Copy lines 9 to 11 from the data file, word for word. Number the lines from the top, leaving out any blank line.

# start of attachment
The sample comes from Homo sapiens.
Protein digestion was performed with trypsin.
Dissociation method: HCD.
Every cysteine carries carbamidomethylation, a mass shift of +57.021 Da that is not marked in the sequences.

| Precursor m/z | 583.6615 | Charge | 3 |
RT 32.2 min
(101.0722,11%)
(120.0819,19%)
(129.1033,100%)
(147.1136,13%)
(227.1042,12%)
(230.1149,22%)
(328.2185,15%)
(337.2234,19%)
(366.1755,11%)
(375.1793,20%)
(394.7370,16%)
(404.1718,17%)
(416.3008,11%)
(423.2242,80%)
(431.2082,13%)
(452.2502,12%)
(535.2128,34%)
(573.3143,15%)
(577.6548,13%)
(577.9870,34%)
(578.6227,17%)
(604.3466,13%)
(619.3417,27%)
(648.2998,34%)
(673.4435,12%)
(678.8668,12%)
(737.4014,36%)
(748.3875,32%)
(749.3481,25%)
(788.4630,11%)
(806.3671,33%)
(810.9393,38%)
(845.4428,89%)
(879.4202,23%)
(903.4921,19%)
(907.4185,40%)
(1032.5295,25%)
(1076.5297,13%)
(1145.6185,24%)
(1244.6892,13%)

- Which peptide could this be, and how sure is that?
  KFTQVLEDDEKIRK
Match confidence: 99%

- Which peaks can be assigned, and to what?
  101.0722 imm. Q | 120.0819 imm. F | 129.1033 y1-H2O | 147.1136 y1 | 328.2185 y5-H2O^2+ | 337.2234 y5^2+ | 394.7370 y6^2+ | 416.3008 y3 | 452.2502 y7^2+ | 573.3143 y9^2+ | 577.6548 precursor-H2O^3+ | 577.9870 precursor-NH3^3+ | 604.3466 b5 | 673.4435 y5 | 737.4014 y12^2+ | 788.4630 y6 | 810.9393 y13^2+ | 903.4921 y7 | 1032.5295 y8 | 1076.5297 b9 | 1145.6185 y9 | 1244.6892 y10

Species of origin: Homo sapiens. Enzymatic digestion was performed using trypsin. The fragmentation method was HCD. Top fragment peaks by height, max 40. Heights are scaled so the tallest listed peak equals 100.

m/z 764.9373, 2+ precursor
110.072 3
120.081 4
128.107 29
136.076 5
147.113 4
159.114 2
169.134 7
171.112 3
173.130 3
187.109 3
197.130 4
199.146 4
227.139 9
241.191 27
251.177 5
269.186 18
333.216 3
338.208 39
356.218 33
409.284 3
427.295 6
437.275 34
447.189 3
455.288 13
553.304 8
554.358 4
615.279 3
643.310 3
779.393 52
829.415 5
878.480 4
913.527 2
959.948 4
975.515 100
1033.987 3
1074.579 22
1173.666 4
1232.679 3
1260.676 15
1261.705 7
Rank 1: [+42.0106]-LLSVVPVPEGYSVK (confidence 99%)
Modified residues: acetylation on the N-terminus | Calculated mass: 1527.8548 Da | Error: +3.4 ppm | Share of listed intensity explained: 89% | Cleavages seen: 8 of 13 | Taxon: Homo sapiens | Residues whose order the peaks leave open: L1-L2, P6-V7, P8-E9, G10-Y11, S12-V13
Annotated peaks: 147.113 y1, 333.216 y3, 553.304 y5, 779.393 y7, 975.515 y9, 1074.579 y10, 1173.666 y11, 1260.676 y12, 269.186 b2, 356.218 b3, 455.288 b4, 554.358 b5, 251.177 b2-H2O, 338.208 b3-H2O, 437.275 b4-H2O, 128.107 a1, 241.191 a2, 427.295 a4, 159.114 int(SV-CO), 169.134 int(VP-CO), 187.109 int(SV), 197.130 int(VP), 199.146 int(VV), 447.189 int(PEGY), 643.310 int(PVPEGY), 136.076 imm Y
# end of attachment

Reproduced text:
(129.1033,100%)
(147.1136,13%)
(227.1042,12%)